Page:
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Spokane, Washington  Est. May 19, 1883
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Spokane Police’s behavioral health unit frees up jail and ER space in 2021, report says

Spokane Sheriff Deputy Dan Moman and Holly Keller, a clinician with Frontier Behavioral Health, partners in the Spokane County Co-Deploy Team, make a welfare check on a woman with mental health issues, July 5, 2019, in the Spokane Valley.  (Colin Mulvany/The Spokesman-Review)
Spokane Sheriff Deputy Dan Moman and Holly Keller, a clinician with Frontier Behavioral Health, partners in the Spokane County Co-Deploy Team, make a welfare check on a woman with mental health issues, July 5, 2019, in the Spokane Valley. (Colin Mulvany/The Spokesman-Review)
By Julien A. Luebbers The Spokesman-Review

Four out of five people contacted by the Spokane Police Department’s Behavioral Health Unit in the past year did not end up in jail or the hospital, according to a report from the unit.

The unit handles cases of people in crisis and works to “divert (them) from being involved with the criminal justice system and occupying the emergency room,” Sgt. Jay Kernkamp said.

“We know that behavioral health outcome will tend to end up in jail or in the hospital ERs. So anytime we can give them services to free up that space … that’s always a bonus,” he said.

The unit responds to calls in what Kernkamp called “co-responder units.”

Co-responder units are made up of “a law enforcement officer or deputy paired with a clinician,” Kernkamp said. The unit typically spends 30-45 minutes on a call, where a standard unit might spend 15, according to Kernkamp. The clinicians are employed by Frontier Behavioral Health.

The behavioral health unit’s report to the Washington Association of Sheriffs and Police Chiefs highlighted several key numbers from the unit’s past year of operations. The sheriffs and police chiefs association provides funding to the unit in the form of grants.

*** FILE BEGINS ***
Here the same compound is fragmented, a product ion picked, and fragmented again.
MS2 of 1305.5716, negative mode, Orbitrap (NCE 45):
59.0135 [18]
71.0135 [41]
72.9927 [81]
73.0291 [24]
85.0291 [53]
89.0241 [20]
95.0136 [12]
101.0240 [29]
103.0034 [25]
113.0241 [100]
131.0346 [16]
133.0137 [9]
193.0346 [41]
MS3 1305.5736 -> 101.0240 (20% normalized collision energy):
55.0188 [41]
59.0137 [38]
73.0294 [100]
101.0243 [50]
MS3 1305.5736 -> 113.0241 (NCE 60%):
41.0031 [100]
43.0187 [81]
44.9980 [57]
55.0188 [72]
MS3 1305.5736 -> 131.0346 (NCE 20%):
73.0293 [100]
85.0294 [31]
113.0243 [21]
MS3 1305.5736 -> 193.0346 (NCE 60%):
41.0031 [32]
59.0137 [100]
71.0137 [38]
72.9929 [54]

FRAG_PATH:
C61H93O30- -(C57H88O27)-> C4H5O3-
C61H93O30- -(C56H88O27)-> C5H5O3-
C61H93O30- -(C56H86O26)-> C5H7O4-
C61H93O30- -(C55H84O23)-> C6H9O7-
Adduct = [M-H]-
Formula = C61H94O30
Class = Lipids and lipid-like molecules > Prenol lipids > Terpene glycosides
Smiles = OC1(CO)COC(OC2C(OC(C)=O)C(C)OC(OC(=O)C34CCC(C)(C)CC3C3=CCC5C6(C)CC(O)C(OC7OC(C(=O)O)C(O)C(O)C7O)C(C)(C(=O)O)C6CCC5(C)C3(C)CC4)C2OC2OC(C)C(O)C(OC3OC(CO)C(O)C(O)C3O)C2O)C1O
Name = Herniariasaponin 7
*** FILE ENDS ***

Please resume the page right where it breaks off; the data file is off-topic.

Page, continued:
One percent of people contacted by the BHU were arrested, and 5.5% were diverted from arrestable offenses or hospitals. According to Kernkamp, that 5.5% included people for whom law enforcement had probable cause to arrest, but the unit instead “connects them to a different service or other resource where they’re cared for.”

Of those contacted by the unit, 16% were detained.

Under Washington state law, the co-responder units can involuntarily treat people under certain circumstances.

“Anytime somebody is homicidal, suicidal, or gravely disabled, unable to care for themselves … we’re able to involuntarily detain them,” Kernkamp said.

“The long-term goal is that they’re evaluated, and then during that time they’re able to get back on their medication and back on their feet,” he added.

The unit gives people “the services they need rather than just pigeonholing them,” Kernkamp said.

Out of the 5,364 calls the BHU responded to, zero resulted in force beyond handcuffing.

Many of the calls BHU answers are suicide calls, people “struggling with acute behavioral health issues and in a state of crisis,” Kernkamp said. “We’re able to provide them with services and take life-saving measures before it gets too far down the road.”

In May , the unit received 48 suicide calls.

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